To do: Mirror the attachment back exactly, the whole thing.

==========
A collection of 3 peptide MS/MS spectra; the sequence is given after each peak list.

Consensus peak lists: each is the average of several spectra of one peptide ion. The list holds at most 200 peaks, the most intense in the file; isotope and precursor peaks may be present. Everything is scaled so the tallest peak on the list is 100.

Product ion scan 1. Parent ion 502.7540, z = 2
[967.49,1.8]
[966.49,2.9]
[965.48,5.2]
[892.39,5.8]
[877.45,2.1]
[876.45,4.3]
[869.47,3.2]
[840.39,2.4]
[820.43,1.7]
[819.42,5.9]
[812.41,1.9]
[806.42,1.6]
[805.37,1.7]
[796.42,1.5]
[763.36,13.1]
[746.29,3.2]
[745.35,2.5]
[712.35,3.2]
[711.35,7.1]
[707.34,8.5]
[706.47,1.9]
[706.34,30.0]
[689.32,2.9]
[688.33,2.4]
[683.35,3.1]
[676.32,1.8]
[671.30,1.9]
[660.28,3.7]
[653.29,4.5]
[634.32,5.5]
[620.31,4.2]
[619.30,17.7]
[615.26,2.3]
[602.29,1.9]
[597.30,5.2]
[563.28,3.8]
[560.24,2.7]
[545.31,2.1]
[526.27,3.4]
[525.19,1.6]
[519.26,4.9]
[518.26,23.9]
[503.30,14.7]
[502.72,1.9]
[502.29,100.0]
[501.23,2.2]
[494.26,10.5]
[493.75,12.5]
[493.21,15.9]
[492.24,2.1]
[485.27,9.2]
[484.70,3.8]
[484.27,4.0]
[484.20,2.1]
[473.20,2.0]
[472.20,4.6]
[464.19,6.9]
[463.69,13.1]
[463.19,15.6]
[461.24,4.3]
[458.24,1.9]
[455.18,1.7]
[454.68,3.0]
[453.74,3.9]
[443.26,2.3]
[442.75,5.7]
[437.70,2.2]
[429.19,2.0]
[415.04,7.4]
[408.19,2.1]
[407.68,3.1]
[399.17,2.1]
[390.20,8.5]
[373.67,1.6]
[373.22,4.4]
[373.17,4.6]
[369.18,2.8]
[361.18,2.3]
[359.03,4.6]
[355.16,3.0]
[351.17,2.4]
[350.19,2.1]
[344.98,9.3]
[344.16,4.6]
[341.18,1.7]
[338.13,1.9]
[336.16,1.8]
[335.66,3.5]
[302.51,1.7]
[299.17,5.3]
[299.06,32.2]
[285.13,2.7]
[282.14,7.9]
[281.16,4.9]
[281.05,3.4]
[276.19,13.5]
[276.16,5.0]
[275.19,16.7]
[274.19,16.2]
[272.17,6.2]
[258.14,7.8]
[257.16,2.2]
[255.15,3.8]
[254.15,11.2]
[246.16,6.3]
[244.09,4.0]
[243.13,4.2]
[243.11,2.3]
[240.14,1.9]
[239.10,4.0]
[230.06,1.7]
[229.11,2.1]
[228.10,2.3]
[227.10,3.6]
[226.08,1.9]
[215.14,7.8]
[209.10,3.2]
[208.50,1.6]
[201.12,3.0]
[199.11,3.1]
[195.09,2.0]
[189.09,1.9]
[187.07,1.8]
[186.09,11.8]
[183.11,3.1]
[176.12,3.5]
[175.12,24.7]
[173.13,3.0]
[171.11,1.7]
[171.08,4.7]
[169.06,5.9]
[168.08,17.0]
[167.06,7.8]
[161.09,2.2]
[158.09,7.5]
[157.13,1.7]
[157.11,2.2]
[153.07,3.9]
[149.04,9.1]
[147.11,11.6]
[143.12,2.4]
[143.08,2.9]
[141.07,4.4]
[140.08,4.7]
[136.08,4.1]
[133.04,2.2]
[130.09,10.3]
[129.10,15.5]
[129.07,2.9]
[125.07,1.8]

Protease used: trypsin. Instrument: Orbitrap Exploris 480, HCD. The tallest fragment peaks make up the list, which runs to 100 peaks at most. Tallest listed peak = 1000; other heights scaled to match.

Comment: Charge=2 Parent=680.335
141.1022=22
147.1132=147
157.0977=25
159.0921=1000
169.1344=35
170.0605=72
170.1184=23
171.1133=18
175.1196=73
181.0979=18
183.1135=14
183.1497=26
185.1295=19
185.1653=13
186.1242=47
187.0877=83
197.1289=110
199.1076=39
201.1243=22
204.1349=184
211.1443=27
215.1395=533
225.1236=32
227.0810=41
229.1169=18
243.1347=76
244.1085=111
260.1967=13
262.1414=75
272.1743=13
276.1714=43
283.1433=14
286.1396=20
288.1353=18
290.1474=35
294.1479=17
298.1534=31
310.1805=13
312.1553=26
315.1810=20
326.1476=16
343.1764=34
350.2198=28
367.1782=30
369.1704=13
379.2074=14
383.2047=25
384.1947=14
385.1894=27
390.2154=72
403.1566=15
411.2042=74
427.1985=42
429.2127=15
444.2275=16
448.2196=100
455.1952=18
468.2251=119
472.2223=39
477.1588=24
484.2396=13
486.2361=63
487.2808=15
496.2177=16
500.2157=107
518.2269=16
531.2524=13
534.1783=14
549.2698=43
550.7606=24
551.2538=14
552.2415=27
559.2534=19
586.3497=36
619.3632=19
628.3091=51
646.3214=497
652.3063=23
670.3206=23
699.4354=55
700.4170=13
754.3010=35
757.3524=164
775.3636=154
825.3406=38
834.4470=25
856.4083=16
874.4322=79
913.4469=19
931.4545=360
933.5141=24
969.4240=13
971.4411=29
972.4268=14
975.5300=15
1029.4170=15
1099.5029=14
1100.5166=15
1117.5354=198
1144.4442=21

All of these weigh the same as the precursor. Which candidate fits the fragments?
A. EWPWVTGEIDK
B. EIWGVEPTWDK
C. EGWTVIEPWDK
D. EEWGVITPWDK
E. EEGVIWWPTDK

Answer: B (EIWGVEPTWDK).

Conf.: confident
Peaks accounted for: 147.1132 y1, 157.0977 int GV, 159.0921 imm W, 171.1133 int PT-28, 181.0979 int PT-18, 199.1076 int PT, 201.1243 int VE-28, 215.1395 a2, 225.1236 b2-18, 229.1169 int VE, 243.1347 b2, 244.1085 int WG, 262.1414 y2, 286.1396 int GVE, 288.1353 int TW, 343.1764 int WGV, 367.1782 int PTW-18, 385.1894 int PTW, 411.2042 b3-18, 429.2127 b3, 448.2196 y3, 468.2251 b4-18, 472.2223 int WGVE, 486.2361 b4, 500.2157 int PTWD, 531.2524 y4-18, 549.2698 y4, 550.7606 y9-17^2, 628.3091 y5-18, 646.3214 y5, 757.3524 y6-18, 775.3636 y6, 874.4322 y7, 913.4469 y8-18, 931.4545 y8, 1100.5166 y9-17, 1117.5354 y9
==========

A collection of 3 peptide MS/MS spectra; the sequence is given after each peak list.

Consensus peak lists: each is the average of several spectra of one peptide ion. The list holds at most 200 peaks, the most intense in the file; isotope and precursor peaks may be present. Everything is scaled so the tallest peak on the list is 100.

Product ion scan 1. Parent ion 502.7540, z = 2
[967.49,1.8]
[966.49,2.9]
[965.48,5.2]
[892.39,5.8]
[877.45,2.1]
[876.45,4.3]
[869.47,3.2]
[840.39,2.4]
[820.43,1.7]
[819.42,5.9]
[812.41,1.9]
[806.42,1.6]
[805.37,1.7]
[796.42,1.5]
[763.36,13.1]
[746.29,3.2]
[745.35,2.5]
[712.35,3.2]
[711.35,7.1]
[707.34,8.5]
[706.47,1.9]
[706.34,30.0]
[689.32,2.9]
[688.33,2.4]
[683.35,3.1]
[676.32,1.8]
[671.30,1.9]
[660.28,3.7]
[653.29,4.5]
[634.32,5.5]
[620.31,4.2]
[619.30,17.7]
[615.26,2.3]
[602.29,1.9]
[597.30,5.2]
[563.28,3.8]
[560.24,2.7]
[545.31,2.1]
[526.27,3.4]
[525.19,1.6]
[519.26,4.9]
[518.26,23.9]
[503.30,14.7]
[502.72,1.9]
[502.29,100.0]
[501.23,2.2]
[494.26,10.5]
[493.75,12.5]
[493.21,15.9]
[492.24,2.1]
[485.27,9.2]
[484.70,3.8]
[484.27,4.0]
[484.20,2.1]
[473.20,2.0]
[472.20,4.6]
[464.19,6.9]
[463.69,13.1]
[463.19,15.6]
[461.24,4.3]
[458.24,1.9]
[455.18,1.7]
[454.68,3.0]
[453.74,3.9]
[443.26,2.3]
[442.75,5.7]
[437.70,2.2]
[429.19,2.0]
[415.04,7.4]
[408.19,2.1]
[407.68,3.1]
[399.17,2.1]
[390.20,8.5]
[373.67,1.6]
[373.22,4.4]
[373.17,4.6]
[369.18,2.8]
[361.18,2.3]
[359.03,4.6]
[355.16,3.0]
[351.17,2.4]
[350.19,2.1]
[344.98,9.3]
[344.16,4.6]
[341.18,1.7]
[338.13,1.9]
[336.16,1.8]
[335.66,3.5]
[302.51,1.7]
[299.17,5.3]
[299.06,32.2]
[285.13,2.7]
[282.14,7.9]
[281.16,4.9]
[281.05,3.4]
[276.19,13.5]
[276.16,5.0]
[275.19,16.7]
[274.19,16.2]
[272.17,6.2]
[258.14,7.8]
[257.16,2.2]
[255.15,3.8]
[254.15,11.2]
[246.16,6.3]
[244.09,4.0]
[243.13,4.2]
[243.11,2.3]
[240.14,1.9]
[239.10,4.0]
[230.06,1.7]
[229.11,2.1]
[228.10,2.3]
[227.10,3.6]
[226.08,1.9]
[215.14,7.8]
[209.10,3.2]
[208.50,1.6]
[201.12,3.0]
[199.11,3.1]
[195.09,2.0]
[189.09,1.9]
[187.07,1.8]
[186.09,11.8]
[183.11,3.1]
[176.12,3.5]
[175.12,24.7]
[173.13,3.0]
[171.11,1.7]
[171.08,4.7]
[169.06,5.9]
[168.08,17.0]
[167.06,7.8]
[161.09,2.2]
[158.09,7.5]
[157.13,1.7]
[157.11,2.2]
[153.07,3.9]
[149.04,9.1]
[147.11,11.6]
[143.12,2.4]
[143.08,2.9]
[141.07,4.4]
[140.08,4.7]
[136.08,4.1]
[133.04,2.2]
[130.09,10.3]
[129.10,15.5]
[129.07,2.9]
[125.07,1.8]

Protease used: trypsin. Instrument: Orbitrap Exploris 480, HCD. The tallest fragment peaks make up the list, which runs to 100 peaks at most. Tallest listed peak = 1000; other heights scaled to match.

Comment: Charge=2 Parent=680.335
141.1022=22
147.1132=147
157.0977=25
159.0921=1000
169.1344=35
170.0605=72
170.1184=23
171.1133=18
175.1196=73
181.0979=18
183.1135=14
183.1497=26
185.1295=19
185.1653=13
186.1242=47
187.0877=83
197.1289=110
199.1076=39
201.1243=22
204.1349=184
211.1443=27
215.1395=533
225.1236=32
227.0810=41
229.1169=18
243.1347=76
244.1085=111
260.1967=13
262.1414=75
272.1743=13
276.1714=43
283.1433=14
286.1396=20
288.1353=18
290.1474=35
294.1479=17
298.1534=31
310.1805=13
312.1553=26
315.1810=20
326.1476=16
343.1764=34
350.2198=28
367.1782=30
369.1704=13
379.2074=14
383.2047=25
384.1947=14
385.1894=27
390.2154=72
403.1566=15
411.2042=74
427.1985=42
429.2127=15
444.2275=16
448.2196=100
455.1952=18
468.2251=119
472.2223=39
477.1588=24
484.2396=13
486.2361=63
487.2808=15
496.2177=16
500.2157=107
518.2269=16
531.2524=13
534.1783=14
549.2698=43
550.7606=24
551.2538=14
552.2415=27
559.2534=19
586.3497=36
619.3632=19
628.3091=51
646.3214=497
652.3063=23
670.3206=23
699.4354=55
700.4170=13
754.3010=35
757.3524=164
775.3636=154
825.3406=38
834.4470=25
856.4083=16
874.4322=79
913.4469=19
931.4545=360
933.5141=24
969.4240=13
971.4411=29
972.4268=14
975.5300=15
1029.4170=15
1099.5029=14
1100.5166=15
1117.5354=198
1144.4442=21

All of these weigh the same as the precursor. Which candidate fits the fragments?
A. EWPWVTGEIDK
B. EIWGVEPTWDK
C. EGWTVIEPWDK
D. EEWGVITPWDK
E. EEGVIWWPTDK

Answer: B (EIWGVEPTWDK).

Conf.: confident
Peaks accounted for: 147.1132 y1, 157.0977 int GV, 159.0921 imm W, 171.1133 int PT-28, 181.0979 int PT-18, 199.1076 int PT, 201.1243 int VE-28, 215.1395 a2, 225.1236 b2-18, 229.1169 int VE, 243.1347 b2, 244.1085 int WG, 262.1414 y2, 286.1396 int GVE, 288.1353 int TW, 343.1764 int WGV, 367.1782 int PTW-18, 385.1894 int PTW, 411.2042 b3-18, 429.2127 b3, 448.2196 y3, 468.2251 b4-18, 472.2223 int WGVE, 486.2361 b4, 500.2157 int PTWD, 531.2524 y4-18, 549.2698 y4, 550.7606 y9-17^2, 628.3091 y5-18, 646.3214 y5, 757.3524 y6-18, 775.3636 y6, 874.4322 y7, 913.4469 y8-18, 931.4545 y8, 1100.5166 y9-17, 1117.5354 y9